Food Borne Illness
In my findings of the virus known as Norovirus, it is also referred to as Gastroenteritis. The virus is caused by influenza. The Norovirus affects thousands of people every year according to the Centers for Disease Control (CDC). The Norovirus is a member of a category known as Calcivirus family. The virus is made up of four groups. The Norovirus is the most important virus to human pathogens. According to scientist the Calcivirus is difficult to study due to their inability to grow in a cell culture system. Although the virus is not fatal it is serious. According to the CDC people can become infected with this virus through various ways. The various ways through which the virus is spread are through contaminated food, touching contaminated surfaces and having direct contact with an infected person. The virus is also found in feces or vomit. The virus enters the body through the mucous membranes. It enters the body through the mouth and is not airborne. It is recommended to thoroughly wash your hands briskly for 15 seconds before and after eating, touching fixtures or using the restrooms. Unfortunately healthcare workers can be exposed to the virus and are expected to wear Personal protective equipment (PPE) to protect them from contacting the virus in known cases. It has been found that not everyone in contact with the virus will become infected. In the findings of the CDC, your system can build an immunity to some forms of the virus. Due to their being so many different types of the virus, people can become re-infected several times throughout their lifetimes. When one becomes infected with the virus the symptoms usually develop within 12-48 hours. The symptoms of the virus include acute onset of vomiting, water like diarrhea with abdominal cramps and nausea. In some cases people may also suffer from a low grade fever, headaches and body aches. One of the more common complications from their symptoms would be...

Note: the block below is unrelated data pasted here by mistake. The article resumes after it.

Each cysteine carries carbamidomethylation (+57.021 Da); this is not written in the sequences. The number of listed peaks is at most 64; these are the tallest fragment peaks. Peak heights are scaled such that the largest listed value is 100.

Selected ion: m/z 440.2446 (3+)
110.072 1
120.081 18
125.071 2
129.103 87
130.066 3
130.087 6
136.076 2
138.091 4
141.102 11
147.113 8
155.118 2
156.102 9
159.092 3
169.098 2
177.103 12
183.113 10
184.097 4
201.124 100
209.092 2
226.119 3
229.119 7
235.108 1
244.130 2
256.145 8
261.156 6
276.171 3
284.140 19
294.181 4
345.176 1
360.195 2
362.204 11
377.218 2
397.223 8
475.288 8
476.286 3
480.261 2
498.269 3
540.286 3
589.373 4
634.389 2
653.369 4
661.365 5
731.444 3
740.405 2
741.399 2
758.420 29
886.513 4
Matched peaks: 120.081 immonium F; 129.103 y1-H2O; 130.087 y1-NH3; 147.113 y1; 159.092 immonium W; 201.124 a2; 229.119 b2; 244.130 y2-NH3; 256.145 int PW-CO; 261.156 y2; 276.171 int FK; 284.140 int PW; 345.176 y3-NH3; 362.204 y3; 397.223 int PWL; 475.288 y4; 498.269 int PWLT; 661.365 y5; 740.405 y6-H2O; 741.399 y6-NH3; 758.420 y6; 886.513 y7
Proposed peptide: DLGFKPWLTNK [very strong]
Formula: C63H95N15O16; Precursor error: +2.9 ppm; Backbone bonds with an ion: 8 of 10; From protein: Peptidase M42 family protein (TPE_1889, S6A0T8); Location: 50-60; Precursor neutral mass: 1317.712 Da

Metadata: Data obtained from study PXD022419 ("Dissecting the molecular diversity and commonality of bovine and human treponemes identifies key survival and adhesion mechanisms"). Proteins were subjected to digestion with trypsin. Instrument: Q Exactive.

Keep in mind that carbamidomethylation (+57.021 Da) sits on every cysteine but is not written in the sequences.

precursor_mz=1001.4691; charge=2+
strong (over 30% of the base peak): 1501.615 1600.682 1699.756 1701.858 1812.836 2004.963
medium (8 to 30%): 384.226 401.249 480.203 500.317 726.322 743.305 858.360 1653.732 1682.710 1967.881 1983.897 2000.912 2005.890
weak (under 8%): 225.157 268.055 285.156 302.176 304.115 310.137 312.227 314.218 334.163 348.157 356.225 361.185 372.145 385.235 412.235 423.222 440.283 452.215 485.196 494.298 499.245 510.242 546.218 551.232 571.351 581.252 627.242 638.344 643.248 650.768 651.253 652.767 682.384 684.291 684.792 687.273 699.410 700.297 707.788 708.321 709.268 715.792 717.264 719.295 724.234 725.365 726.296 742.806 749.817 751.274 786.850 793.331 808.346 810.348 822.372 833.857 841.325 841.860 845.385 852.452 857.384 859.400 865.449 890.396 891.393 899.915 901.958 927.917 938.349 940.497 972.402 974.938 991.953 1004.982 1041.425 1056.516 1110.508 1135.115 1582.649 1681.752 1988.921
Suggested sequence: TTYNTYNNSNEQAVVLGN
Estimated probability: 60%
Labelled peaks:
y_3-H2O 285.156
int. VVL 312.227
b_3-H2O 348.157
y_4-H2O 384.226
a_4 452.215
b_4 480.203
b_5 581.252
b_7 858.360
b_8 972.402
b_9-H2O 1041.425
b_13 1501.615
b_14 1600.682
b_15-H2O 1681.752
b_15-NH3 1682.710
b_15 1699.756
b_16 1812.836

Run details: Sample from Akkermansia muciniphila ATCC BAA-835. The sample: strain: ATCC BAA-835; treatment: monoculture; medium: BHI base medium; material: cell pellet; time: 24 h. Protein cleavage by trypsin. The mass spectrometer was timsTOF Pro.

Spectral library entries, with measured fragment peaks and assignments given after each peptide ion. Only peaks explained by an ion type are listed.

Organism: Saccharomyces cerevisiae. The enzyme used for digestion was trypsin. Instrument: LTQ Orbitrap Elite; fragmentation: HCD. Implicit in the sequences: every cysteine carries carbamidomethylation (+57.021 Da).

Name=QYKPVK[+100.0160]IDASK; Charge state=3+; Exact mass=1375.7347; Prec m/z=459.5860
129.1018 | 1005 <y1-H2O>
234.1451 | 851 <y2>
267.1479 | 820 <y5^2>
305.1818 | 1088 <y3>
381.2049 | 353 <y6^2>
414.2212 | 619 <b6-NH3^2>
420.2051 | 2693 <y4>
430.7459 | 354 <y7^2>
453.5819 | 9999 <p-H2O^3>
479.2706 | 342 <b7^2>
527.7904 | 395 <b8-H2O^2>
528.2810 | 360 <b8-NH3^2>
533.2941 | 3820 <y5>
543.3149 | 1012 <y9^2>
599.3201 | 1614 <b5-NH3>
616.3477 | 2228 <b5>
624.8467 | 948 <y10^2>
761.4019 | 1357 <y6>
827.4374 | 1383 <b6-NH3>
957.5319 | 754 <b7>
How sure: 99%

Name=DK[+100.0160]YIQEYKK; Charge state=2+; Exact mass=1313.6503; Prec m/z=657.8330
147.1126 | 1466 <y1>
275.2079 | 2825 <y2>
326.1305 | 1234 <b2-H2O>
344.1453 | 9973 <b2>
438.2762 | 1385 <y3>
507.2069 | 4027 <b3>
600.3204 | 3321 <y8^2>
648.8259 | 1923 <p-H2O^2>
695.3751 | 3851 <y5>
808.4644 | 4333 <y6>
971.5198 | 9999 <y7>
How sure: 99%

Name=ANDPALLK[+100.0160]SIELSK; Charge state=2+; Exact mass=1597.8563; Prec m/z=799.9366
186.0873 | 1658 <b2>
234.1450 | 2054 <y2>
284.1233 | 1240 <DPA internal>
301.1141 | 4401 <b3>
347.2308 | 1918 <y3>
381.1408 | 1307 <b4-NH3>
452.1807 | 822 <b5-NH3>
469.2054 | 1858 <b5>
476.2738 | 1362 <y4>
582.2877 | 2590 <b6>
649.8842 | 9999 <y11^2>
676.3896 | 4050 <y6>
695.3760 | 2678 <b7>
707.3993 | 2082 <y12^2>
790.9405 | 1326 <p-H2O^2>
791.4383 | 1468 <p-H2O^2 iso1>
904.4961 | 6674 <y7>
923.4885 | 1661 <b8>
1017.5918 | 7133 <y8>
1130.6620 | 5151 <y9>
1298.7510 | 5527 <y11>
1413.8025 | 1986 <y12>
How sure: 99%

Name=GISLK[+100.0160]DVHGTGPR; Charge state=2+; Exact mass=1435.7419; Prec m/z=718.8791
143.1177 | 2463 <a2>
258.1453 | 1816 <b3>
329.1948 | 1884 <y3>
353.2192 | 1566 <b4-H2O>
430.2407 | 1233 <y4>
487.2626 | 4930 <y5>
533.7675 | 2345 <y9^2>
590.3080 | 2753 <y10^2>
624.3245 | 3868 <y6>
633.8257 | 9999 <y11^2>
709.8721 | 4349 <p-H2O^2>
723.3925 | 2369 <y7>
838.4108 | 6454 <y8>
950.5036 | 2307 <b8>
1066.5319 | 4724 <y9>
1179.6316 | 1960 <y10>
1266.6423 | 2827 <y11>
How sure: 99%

References: California Departmant of Health Services Division of Communicable disease Control. Recommendations for the Prevention and control of Viral gastroenteritis Outbreaks in California.(2006).
Retrieved from http://www.cdc.gov/ncidod/dhqp/id norovirusFS.html. Oct. 19, 2012
CDC. Updated Norovirus Outbreak Management and Disease Prevention guidelines. MMWR Retrived from http://cdc.gov/mmwr/preview/mmwrhtml/mm6125a5.htm (2011). Oct.19,2012 No. RR-3
Becker, K., Moe C., Southwick, K. Transmission of Norovirus during football game. (2000). 99.1223-7.
Retrieved from http://cdc.gov/mmwrhtml. Oct 19, 2012.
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